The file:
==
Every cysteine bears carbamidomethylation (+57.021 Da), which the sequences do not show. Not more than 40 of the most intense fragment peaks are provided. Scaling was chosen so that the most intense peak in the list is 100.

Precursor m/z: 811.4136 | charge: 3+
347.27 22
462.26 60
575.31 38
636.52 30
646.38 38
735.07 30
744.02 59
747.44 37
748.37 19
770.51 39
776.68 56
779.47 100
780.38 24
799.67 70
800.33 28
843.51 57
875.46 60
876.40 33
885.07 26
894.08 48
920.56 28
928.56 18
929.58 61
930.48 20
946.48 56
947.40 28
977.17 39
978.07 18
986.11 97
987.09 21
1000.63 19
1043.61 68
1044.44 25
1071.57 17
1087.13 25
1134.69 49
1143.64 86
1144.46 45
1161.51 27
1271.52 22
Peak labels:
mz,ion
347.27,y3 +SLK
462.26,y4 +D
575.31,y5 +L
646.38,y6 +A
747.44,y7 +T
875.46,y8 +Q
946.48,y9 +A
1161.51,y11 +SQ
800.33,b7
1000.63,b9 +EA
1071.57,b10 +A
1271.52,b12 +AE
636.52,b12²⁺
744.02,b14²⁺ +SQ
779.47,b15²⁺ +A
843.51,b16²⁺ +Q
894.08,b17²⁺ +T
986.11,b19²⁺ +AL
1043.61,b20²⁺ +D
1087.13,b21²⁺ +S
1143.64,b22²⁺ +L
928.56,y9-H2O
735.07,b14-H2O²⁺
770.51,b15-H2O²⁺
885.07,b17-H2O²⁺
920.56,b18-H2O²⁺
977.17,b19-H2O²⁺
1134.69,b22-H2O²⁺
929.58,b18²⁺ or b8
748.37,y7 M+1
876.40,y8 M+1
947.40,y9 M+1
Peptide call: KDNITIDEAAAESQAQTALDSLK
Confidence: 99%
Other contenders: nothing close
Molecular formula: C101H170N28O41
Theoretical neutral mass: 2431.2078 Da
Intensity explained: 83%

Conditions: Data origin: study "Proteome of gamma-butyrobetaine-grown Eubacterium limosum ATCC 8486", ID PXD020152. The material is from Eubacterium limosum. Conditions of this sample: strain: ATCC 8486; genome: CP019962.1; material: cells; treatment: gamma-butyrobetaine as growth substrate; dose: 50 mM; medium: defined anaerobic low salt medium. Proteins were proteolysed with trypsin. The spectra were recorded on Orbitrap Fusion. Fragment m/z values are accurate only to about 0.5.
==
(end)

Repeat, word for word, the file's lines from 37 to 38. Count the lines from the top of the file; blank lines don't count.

1087.13 25
1134.69 49